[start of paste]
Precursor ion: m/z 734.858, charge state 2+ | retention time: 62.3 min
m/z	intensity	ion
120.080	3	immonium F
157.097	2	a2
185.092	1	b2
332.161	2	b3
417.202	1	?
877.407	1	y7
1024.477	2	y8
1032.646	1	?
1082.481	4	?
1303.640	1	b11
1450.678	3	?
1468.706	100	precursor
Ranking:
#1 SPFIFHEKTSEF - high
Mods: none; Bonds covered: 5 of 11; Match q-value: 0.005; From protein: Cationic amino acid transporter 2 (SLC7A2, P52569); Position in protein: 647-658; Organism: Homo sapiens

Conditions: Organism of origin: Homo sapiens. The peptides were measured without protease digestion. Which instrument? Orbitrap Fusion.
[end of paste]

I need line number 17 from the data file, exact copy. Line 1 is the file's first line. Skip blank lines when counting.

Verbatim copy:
Mods: none; Bonds covered: 5 of 11; Match q-value: 0.005; From protein: Cationic amino acid transporter 2 (SLC7A2, P52569); Position in protein: 647-658; Organism: Homo sapiens